Chronic Granulomatous Lymphadenitis

Chronic Granulomatous Lymphadenitis

C. Cameron Yin, MD, PhD

Paraffin section shows necrotizing chronic granulomatous lymphadenitis. The granulomas are composed of central necrosis surrounded by epithelioid histiocytes and inflammatory cells.

Chronic granulomatous inflammation is formed by a stepwise series of events as listed in this image.



  • Chronic granulomatous lymphadenitis (CGL)


  • Chronic granulomatous inflammation of lymph node


  • Granulomatous inflammation is a specific type of inflammatory response

    • Characterized by accumulation of modified macrophages (epithelioid cells)

    • Initiated by infectious or noninfectious agents

    • Requires poorly digestible irritants and T-cell mediated immunity directed at irritant

  • Chronic granulomatous lymphadenitis is characterized by

    • Accumulation of activated macrophages and inflammatory cells forming granulomas within lymph node

      • Results from deposition of indigestible antigenic material within tissue

    • Often associated with necrosis or acute inflammation


Infectious Agents

  • CGL is usually caused by wide variety of infectious agents including

    • Mycobacteria, bacteria, viruses, fungi, and parasites

      • Chlamydia, spirochetes

  • Infectious CGL can be classified into 3 subgroups based on its etiology

    • Infections caused by well-recognized organisms

      • Mycobacterium tuberculosis is most common

    • Infections caused by organisms identified by molecular methods but not readily isolated by conventional microbiological methods

    • Infectious etiology is strongly suspected, but causal organisms have not yet been identified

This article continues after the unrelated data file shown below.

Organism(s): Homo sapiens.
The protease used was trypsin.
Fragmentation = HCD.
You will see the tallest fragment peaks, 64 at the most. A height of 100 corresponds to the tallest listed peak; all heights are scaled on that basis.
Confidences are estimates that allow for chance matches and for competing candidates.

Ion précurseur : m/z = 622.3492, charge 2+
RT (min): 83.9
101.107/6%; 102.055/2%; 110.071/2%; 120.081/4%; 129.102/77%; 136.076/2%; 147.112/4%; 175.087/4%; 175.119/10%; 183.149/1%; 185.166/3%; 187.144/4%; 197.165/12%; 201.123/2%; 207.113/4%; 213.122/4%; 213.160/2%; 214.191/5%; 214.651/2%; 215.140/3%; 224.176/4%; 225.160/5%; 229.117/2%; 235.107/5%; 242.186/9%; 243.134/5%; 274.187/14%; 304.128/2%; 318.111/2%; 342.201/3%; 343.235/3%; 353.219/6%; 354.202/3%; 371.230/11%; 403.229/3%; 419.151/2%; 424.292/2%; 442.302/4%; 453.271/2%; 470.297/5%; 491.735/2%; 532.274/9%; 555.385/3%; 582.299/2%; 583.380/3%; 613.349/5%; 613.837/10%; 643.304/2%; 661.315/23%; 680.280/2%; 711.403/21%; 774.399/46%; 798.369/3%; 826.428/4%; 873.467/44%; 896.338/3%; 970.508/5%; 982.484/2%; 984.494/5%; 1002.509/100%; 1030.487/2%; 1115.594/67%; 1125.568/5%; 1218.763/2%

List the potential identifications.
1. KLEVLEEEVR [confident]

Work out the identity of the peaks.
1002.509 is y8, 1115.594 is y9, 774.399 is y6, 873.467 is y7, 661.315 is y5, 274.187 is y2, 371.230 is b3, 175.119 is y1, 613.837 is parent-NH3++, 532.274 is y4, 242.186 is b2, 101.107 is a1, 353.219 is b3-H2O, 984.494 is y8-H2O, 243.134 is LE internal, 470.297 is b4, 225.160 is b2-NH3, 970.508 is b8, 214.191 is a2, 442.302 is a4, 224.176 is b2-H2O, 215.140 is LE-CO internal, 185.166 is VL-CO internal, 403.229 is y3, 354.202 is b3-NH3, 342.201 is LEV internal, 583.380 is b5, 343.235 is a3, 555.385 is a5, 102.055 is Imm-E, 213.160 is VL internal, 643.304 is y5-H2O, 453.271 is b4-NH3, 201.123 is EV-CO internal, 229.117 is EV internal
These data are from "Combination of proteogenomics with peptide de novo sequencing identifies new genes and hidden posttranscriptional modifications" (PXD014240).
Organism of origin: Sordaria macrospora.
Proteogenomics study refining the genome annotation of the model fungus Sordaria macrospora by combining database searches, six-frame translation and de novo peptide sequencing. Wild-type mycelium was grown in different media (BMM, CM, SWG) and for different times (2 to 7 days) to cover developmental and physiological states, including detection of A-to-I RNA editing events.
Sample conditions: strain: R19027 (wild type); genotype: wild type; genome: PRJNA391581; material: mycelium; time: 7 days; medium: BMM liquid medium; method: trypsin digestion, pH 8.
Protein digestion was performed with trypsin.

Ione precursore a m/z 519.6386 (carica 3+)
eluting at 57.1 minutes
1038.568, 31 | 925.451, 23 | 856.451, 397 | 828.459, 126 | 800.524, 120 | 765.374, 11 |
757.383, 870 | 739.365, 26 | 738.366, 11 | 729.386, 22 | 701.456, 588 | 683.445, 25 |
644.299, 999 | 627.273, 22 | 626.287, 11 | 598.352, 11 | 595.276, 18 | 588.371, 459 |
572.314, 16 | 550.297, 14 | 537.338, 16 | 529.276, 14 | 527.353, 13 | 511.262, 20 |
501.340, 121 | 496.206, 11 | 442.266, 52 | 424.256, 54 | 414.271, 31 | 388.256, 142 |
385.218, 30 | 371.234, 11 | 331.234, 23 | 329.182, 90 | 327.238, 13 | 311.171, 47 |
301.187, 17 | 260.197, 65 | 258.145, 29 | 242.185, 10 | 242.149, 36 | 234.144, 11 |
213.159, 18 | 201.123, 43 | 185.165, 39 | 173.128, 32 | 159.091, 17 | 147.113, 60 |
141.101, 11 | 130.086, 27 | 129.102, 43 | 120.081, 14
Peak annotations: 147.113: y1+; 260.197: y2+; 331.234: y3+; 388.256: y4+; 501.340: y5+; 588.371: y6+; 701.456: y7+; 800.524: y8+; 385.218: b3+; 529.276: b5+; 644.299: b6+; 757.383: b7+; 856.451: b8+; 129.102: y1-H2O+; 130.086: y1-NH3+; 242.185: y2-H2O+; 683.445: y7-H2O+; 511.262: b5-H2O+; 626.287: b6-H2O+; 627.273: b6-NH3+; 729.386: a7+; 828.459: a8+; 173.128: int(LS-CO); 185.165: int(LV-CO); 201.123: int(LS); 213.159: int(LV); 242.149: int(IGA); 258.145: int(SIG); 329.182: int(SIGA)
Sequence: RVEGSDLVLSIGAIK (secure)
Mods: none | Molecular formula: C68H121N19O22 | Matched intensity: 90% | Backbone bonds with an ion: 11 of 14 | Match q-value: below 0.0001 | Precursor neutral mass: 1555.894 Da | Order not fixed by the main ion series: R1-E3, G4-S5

• Advances in molecular diagnostic technology have allowed identification of more organisms

    • Previously, cause of these infections was unknown

Other Causes

  • There are a large number of other causes of CGL

    • Foreign bodies or other irritants/antigens

    • Autoimmune diseases/mechanisms

      • e.g., sarcoidosis

      • Granulomas can occur in patients with lymphoma

      • Granulomas also can occur in lymph nodes draining nonhematopoietic neoplasms


  • CGL is result of complex interplay of events

    • Presence of invading agent (e.g., bacteria) in tissue results in recruitment of monocytes-macrophages from circulation

    • Monocytes-macrophages engulf bacteria

      • Bacteria multiply within macrophages

    • Macrophages process bacteria and present them to activated T-helper cells

    • Release of cytokines and chemokines by activated macrophages and T-helper cells; causes cell lysis

    • Macrophages mature into epithelioid cells or fuse to form multinucleated giant cells

    • Granulomas form when bacteria and debris are surrounded by macrophages and inflammatory cells



  • Age

    • CGL can occur in any age group

  • Gender

    • No apparent gender predilection


  • Lymph node group involved depends in part on

    • Initiating agent

    • 1st route of entry into body

  • Cervical lymph nodes are most common

  • Any lymph node or lymph node group can be affected


  • Lymphadenopathy, localized or general